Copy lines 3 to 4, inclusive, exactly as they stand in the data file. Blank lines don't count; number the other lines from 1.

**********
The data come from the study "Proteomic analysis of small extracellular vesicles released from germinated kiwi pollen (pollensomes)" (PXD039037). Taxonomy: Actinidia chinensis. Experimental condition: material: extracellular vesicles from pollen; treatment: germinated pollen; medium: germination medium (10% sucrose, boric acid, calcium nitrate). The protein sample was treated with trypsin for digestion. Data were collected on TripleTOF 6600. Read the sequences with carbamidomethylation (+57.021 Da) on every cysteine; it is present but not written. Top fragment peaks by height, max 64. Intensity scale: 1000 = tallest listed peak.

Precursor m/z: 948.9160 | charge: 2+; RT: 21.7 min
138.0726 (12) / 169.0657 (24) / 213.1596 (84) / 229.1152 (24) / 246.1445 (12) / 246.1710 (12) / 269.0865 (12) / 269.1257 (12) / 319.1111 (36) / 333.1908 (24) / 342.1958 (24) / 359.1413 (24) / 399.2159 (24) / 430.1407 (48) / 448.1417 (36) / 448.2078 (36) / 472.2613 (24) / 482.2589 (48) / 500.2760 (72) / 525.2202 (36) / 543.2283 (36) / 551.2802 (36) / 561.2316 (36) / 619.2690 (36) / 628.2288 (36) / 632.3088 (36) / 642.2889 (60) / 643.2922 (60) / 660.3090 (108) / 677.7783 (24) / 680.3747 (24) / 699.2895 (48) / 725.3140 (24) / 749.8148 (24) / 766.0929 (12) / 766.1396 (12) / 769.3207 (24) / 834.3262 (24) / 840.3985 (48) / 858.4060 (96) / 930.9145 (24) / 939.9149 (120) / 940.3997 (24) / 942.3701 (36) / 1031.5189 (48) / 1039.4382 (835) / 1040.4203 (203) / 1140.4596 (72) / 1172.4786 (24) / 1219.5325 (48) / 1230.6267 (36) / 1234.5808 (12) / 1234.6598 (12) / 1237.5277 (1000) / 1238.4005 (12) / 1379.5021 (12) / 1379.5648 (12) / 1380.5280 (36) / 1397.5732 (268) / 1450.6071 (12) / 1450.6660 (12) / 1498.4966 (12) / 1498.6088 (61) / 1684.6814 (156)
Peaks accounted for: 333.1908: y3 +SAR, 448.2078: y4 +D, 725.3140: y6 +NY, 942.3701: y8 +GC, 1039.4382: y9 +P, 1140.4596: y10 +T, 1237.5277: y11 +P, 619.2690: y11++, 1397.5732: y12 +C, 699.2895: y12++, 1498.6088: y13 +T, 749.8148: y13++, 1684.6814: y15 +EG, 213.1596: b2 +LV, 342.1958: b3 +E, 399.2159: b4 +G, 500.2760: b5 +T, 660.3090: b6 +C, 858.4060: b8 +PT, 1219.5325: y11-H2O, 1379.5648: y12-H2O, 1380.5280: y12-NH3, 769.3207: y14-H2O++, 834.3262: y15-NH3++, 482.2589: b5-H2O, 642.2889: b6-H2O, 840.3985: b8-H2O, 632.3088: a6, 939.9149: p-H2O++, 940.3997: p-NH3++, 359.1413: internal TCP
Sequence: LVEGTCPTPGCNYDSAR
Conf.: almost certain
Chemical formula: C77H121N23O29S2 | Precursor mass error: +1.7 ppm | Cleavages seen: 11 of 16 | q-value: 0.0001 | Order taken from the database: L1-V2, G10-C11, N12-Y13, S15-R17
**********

138.0726 (12) / 169.0657 (24) / 213.1596 (84) / 229.1152 (24) / 246.1445 (12) / 246.1710 (12) / 269.0865 (12) / 269.1257 (12) / 319.1111 (36) / 333.1908 (24) / 342.1958 (24) / 359.1413 (24) / 399.2159 (24) / 430.1407 (48) / 448.1417 (36) / 448.2078 (36) / 472.2613 (24) / 482.2589 (48) / 500.2760 (72) / 525.2202 (36) / 543.2283 (36) / 551.2802 (36) / 561.2316 (36) / 619.2690 (36) / 628.2288 (36) / 632.3088 (36) / 642.2889 (60) / 643.2922 (60) / 660.3090 (108) / 677.7783 (24) / 680.3747 (24) / 699.2895 (48) / 725.3140 (24) / 749.8148 (24) / 766.0929 (12) / 766.1396 (12) / 769.3207 (24) / 834.3262 (24) / 840.3985 (48) / 858.4060 (96) / 930.9145 (24) / 939.9149 (120) / 940.3997 (24) / 942.3701 (36) / 1031.5189 (48) / 1039.4382 (835) / 1040.4203 (203) / 1140.4596 (72) / 1172.4786 (24) / 1219.5325 (48) / 1230.6267 (36) / 1234.5808 (12) / 1234.6598 (12) / 1237.5277 (1000) / 1238.4005 (12) / 1379.5021 (12) / 1379.5648 (12) / 1380.5280 (36) / 1397.5732 (268) / 1450.6071 (12) / 1450.6660 (12) / 1498.4966 (12) / 1498.6088 (61) / 1684.6814 (156)
Peaks accounted for: 333.1908: y3 +SAR, 448.2078: y4 +D, 725.3140: y6 +NY, 942.3701: y8 +GC, 1039.4382: y9 +P, 1140.4596: y10 +T, 1237.5277: y11 +P, 619.2690: y11++, 1397.5732: y12 +C, 699.2895: y12++, 1498.6088: y13 +T, 749.8148: y13++, 1684.6814: y15 +EG, 213.1596: b2 +LV, 342.1958: b3 +E, 399.2159: b4 +G, 500.2760: b5 +T, 660.3090: b6 +C, 858.4060: b8 +PT, 1219.5325: y11-H2O, 1379.5648: y12-H2O, 1380.5280: y12-NH3, 769.3207: y14-H2O++, 834.3262: y15-NH3++, 482.2589: b5-H2O, 642.2889: b6-H2O, 840.3985: b8-H2O, 632.3088: a6, 939.9149: p-H2O++, 940.3997: p-NH3++, 359.1413: internal TCP